Simon Jenner in north London
15 September 2022
Six into five won’t go. When overworked British-Nigerian junior doctor Ore (Gloria Obianyo) tries to save prematurely discharged patient John with home visits and eventual CPR, she answers the suicidal distress of the bereaved too. She brings his widow, Black Lives Matter activist Wunmi (Toyin Ayedun-Alase), and baby August back to her home where she lives with her parents, brother, and sister-in-law.
The ensemble. Photo credit: Marc Brenner.
Only in Dipo Baruwa-Etti’s new play, “The Clinic” is exactly the name the family give their home. It’s a bit like a glass jar experiment, and someone’s pumping out the oxygen. Wunmi becomes everyone’s project and she reciprocates equivocally.
If we start and end with cakes burning in the oven, “Let it burn” feeds a litany throughout this blazingly argumentative drama directed by Monique Touko. There’s some flames leaping in Paul Wills’s set, playing off Almeida brickwork against a sumptuous white/glass kitchen with dining table and chairs rising from a fiery abyss used just once, at the start. It’s overhung by a large Nigerian mask. Lit with electric flashes, gulfs, and tenebrous brilliance by Matt Haskins, there’s a feeling of cliff-edge to cosiness, emphasized in Christopher Shutt’s sound and bursts of Shiloh Coke’s composition.
It’s clinical. Presided over by best-selling psychotherapist Segun (Maynard Eziashi) and women’s shelter volunteer Tiwa (Donna Berlin), this family bisects Black middle-class experience, including chic glass ceilings and brick walls.
I missed An unfinished man and Half-Empty Glasses so it’s exhilarating to encounter the writing of Baruwa-Etti (Channel 4 bursary playwright resident at the Almeida): headlong, brilliantly polemical without speeches but with explosive interpolations, lyrical – if not here always plot-focused. The family effortlessly absorb diverse professions and emerge believable. Enough for each to be tragically right.
Donna Berlin and Toyin Ayedun-Alase. Photo credit: Marc Brenner.
If Ore’s profession hadn’t intensified her left instincts, meeting Wunmi pushes her to activism just as Wunmi seems to abandon it to recuperate. Segun and Tiwa, though, take a different world-view, shared to an extent by newly promoted police detective son Bayo (Simon Manyonda) and his wife Amina (Mercy Ojelade), an increasingly disenchanted Labour MP.
We meet Amina recounting an elliptically downplayed Dawn Butler moment, being stopped at the town hall by a white policeman “in my face”, rescued by another policeman, her husband. Keir Starmer is name-checked as an insult by Ore, as is the triumvir of Badenoch, Kwarteng and Cleverly. Baruwa-Etti is generous with his characters; several experience epiphanic moments: Amina’s comes towards the end. Epiphanies aren’t always ecstatic.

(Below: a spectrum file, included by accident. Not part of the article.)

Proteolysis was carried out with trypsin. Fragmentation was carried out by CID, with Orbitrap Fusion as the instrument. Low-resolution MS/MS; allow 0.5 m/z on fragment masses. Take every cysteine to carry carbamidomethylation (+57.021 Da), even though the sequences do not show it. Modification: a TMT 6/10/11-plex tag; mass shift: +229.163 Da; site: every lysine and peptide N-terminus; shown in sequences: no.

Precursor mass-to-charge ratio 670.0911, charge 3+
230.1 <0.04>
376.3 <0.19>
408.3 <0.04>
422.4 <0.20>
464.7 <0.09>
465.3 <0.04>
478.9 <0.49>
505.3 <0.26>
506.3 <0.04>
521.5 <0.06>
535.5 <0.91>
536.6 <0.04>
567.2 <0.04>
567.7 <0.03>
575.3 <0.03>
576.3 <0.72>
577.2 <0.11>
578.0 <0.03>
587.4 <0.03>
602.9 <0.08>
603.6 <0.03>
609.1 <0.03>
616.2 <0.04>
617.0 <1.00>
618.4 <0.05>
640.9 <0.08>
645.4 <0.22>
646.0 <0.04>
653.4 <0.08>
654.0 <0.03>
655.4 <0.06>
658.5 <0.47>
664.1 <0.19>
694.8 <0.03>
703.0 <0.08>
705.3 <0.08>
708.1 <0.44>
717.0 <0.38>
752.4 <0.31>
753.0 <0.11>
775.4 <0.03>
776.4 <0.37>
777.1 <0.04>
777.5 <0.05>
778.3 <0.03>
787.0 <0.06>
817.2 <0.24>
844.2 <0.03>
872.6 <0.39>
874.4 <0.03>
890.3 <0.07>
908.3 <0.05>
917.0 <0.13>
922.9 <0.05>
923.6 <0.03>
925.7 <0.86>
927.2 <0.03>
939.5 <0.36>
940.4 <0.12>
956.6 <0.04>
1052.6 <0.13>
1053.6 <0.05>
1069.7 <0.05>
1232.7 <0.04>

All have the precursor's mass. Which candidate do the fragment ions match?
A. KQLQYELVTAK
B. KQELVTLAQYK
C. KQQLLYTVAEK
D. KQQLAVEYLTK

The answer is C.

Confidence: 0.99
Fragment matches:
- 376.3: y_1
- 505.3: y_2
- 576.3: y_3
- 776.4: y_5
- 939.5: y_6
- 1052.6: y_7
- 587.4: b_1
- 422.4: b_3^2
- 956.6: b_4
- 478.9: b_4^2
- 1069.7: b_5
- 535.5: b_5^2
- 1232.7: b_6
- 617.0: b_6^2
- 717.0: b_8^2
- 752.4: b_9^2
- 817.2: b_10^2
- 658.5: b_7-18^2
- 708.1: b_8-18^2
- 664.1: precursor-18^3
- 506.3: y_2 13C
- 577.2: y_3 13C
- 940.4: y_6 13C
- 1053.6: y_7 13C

Tiwa and Wunmi bond over dancing (some joyous moments from choreographer Lanre Malaolu), and Tiwa’s tea with its secret ingredient that Wunmi is soon hooked on. Segun includes Wunmi when completing one book and decides she can co-write the next. Ah.
When Wunmi discovers Bayo’s profession she not only rounds on him but – like Ore – on Amina’s complicity. Starmer’s BLM “moment” doesn’t need stating: his name, his party is all the shorthand needed for betrayal, complicity, abandonment.
Baruwa-Etti’s catalytic Wunmi exposes everyone’s flaws and desires. Less Abigail from The Crucible, more Inspector Goole from An Inspector Calls, Wunmi in a series of jump-cuts moves from desolation to assurance without revealing her feelings. Apart from a craving for Tiwa’s beverage, she accepts a range of others’ projections then –occasionally – shows herself reactively human too. Ayedun-Alase fine-tunes a performance from vertiginous suicide to flickers of love and dismissal.
Wunmi’s reach with Ore is one we’re denied here, as the quiet epilogue in the printed play text is shorn in a performance of almost two and a half hours. It renders the end as a “let it burn” TV-like bang when Baruwa-Etti grounds it elsewhere in his text. Both are valid. Ore herself perches on the doorframe of her family, admonished for smoking, the member chosen as advice-bucket and simmering dissent.
Obianyo centres Ore’s stillness and stubborn love, critiquing her parents’ politics and brother’s profession. Her character’s dilemma as a person and doctor, bar the tragedy that makes her bring Wunmi back, isn’t explored; we rely on Obianyo’s exuding bleached-out desperation.
It’s a drama of competing views and we’re only edged into inner worlds in a sudden tip. There’s fissures, though. If she’d been there Ore would have sided with Wunmi when brother Bayo whoops over solving what Wunmi makes him admit is a Black-on-Black killing where the witness will be exposed. Despite name-checking all kinds of racism, Bayo doesn’t see he’s been chosen “to go into a community / pretendin’ / to be someone they could rely on”. Yet Wunmi ferociously denies “I’m nothing like Or” when Manyonda’s richly confused Bayo so dismisses Wunmi.
There’s fine work too from Berlin’s slinky, assured Tiwa, refusing to cosplay matriarch, and Eziashi’s urbane, calm, at moments authoritative Segun. Ojelade’s Amina lights fires with her reveal and self-realization as a tormented MP, accused by her own constituents.
The first half thrills unstoppably: unpredictable whips of argument, temper, badinage. There’s a diagrammatic feel to the way Baruwa-Etti tackles Wunmi’s probing in the second, asking for more character flecks to open slightly unrealized characters. The often inscrutable Wunmi and peripheral-feeling Ore, though, signal to a hinterland that if denied us (unless we read it) tells us just enough about them.
Impact, though, is everything. The audience explode with laughter and by the end nearly everyone’s on their feet. As a state of Black middle-class nation The Clinic is state of the art. As state of the nation, it’s ours to refuse at our peril.